Minister to the Cherokees: a Civil War Autobiography: James Anderson Slover.
While many books promise more than they deliver, the title of this book actually promises less than is delivered. James Anderson Slover ministered to the Cherokees and endured the hardships of the Civil War for a total of only eight years, described in less than one-third of his autobiography. The remainder of the book selectively presents most of the rest of his quiet but eventful life.
Slover (1824-1913) was a largely self-educated man who worked in Tennessee, Arkansas, the Indian Territory, California, and Oregon. Twice wed, he fathered five children with each wife. At various times he was a farmer, cook, sawmill worker, teacher, governmental official, carpenter, hotel owner, and salesman. After his ordination to the gospel ministry in 1853, he often served as a bivocational Baptist pastor. He was employed by the Southern Baptist Domestic Mission Board as a missionary to the Cherokees (1857-1862) and to the whites in Arkansas (1865-1866). The American Baptist Home Mission Society sponsored him in 1871 as a missionary in California.
In 1907-08, he prepared a handwritten manuscript that was passed down in his family until Barbara Cloud, associate provost for academic affairs at the University of Nevada, Las Vegas, and one of his great-great granddaughters, prepared it for publication. In doing so, she produced 17 pages of introductory material, 172 pages of text, and 24 pages of explanatory notes.
The volume has its problems. It could well have included at least five maps and a chronological chart of Slover's life. In treating the pre-Slover Baptist work in the Indian Territory, the editor overlooks important figures such as Duncan O'Bryant, Samuel Aldrich, and Chandler Curtiss. She gives no evidence of being acquainted with some relatively recent relevant research: Albert W. Wardin Jr.'s books on Tennessee and Oregon; E. Glenn Hinson's book on Arkansas; J. M. Gaskin's books on Oklahoma; and essays in Baptist History and Heritage (1983), Oklahoma Baptist Chronicle (1975, 1988), Quarterly Review (1977, 1978), and Viewpoints: Georgia Baptist History (1976).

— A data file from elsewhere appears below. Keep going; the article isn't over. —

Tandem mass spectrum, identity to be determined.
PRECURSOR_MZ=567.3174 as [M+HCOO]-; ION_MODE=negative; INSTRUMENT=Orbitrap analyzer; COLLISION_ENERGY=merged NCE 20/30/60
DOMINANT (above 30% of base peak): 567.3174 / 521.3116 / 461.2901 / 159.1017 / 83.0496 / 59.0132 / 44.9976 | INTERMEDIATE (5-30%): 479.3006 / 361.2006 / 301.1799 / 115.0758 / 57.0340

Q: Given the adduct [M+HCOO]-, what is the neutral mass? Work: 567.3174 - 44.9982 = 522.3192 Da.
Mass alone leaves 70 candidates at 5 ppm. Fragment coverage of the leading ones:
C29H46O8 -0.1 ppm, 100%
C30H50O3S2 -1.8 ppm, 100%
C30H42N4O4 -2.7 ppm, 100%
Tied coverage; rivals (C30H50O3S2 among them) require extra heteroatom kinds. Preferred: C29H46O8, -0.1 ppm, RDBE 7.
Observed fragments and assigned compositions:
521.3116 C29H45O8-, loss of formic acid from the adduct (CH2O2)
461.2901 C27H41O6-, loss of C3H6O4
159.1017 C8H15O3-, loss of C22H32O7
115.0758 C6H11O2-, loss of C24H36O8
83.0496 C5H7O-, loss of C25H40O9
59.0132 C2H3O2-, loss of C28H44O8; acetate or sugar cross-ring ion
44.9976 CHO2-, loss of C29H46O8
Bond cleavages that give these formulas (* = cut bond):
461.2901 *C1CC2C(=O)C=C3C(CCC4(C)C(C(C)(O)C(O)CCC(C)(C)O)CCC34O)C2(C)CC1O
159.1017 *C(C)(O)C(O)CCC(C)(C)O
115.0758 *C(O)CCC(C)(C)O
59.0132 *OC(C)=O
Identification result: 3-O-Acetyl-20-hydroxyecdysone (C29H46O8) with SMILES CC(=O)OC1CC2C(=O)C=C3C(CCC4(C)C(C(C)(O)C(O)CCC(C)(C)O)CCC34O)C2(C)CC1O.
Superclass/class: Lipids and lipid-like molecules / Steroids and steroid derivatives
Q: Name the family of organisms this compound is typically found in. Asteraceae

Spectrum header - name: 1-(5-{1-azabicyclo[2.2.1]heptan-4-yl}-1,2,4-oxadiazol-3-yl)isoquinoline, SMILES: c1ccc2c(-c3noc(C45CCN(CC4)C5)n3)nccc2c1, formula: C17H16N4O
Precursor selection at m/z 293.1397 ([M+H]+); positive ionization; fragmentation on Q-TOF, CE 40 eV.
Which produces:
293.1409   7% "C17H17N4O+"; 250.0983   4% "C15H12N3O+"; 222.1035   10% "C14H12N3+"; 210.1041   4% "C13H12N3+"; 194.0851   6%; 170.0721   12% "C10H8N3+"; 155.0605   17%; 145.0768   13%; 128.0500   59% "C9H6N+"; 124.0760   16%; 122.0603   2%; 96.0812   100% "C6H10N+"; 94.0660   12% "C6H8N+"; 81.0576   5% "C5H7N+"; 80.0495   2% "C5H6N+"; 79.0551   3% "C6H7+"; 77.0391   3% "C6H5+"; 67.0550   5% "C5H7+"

Although Slover was no "giant in the land," he was a father in the Baptist Israel who has been largely forgotten. This book rediscovers for us and introduces us to an indefatigable--if sometimes gullible--laborer with a keen eye for detail. True, he is still no giant, but we have now been introduced to yet another previously unheralded ordinary man. Most of our books deal with leaders. Here is one dealing with a follower. Read it to see what an average Baptist was doing and thinking a century and a half ago.--Reviewed by Robert G. Gardner, professor emeritus of religion, Shorter College and senior researcher in Baptist history, Mercer University.